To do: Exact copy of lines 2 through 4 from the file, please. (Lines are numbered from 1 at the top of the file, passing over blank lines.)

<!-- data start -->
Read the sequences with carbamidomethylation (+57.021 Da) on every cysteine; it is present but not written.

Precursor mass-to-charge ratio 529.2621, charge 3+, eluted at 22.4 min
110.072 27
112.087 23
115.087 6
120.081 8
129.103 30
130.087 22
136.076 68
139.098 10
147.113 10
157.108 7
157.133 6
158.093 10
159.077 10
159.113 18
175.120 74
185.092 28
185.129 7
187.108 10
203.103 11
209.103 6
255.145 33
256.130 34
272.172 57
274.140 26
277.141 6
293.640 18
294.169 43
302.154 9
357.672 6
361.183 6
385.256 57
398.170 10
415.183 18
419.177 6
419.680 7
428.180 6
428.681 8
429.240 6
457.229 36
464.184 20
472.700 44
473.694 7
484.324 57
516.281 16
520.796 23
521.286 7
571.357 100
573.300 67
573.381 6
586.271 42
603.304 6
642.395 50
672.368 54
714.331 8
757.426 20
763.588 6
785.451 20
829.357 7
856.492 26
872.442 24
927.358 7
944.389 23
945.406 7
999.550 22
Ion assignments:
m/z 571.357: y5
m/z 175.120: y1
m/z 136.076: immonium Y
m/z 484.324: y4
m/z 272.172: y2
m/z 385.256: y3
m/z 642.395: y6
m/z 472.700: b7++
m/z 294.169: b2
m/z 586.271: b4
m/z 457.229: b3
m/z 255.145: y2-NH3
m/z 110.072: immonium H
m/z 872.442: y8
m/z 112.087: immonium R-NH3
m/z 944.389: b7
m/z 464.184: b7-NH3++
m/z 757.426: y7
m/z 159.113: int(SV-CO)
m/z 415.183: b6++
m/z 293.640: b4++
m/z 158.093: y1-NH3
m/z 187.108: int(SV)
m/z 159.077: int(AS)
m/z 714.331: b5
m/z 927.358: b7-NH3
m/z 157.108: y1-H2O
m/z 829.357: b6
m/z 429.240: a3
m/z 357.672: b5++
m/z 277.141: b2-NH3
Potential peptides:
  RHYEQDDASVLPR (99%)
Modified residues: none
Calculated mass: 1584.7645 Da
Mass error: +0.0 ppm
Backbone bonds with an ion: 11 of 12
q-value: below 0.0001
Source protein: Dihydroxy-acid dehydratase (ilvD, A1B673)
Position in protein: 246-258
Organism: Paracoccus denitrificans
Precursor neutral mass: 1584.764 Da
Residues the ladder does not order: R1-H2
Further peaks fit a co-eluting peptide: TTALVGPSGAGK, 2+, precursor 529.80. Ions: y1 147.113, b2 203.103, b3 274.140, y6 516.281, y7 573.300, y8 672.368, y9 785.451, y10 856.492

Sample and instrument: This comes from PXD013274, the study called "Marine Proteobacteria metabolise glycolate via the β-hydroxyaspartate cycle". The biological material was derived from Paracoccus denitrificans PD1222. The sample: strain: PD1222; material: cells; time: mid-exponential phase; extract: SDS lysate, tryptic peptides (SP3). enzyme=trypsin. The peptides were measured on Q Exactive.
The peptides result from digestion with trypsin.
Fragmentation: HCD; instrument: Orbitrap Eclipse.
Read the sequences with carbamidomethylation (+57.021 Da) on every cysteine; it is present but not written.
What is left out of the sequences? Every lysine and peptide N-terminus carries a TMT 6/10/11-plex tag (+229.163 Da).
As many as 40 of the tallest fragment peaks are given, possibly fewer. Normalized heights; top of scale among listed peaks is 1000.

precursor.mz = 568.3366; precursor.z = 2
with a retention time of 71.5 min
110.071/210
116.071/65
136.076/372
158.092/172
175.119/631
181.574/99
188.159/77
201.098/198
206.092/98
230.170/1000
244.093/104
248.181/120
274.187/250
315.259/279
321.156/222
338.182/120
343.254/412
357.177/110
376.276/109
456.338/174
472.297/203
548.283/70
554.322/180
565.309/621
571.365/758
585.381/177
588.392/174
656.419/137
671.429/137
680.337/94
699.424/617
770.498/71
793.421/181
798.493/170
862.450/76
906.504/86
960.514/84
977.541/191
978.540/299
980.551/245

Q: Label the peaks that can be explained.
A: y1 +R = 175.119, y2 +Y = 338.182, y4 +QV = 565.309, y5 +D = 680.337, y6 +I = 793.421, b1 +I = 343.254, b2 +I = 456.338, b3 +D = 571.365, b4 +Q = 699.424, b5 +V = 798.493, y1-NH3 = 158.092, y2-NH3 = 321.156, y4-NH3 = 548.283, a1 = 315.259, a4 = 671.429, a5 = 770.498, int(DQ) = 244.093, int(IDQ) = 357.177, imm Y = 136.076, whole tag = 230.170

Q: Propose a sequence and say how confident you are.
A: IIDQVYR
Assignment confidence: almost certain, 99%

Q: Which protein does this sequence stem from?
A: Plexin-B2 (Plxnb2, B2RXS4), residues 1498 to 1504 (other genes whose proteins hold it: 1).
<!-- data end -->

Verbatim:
Precursor mass-to-charge ratio 529.2621, charge 3+, eluted at 22.4 min
110.072 27
112.087 23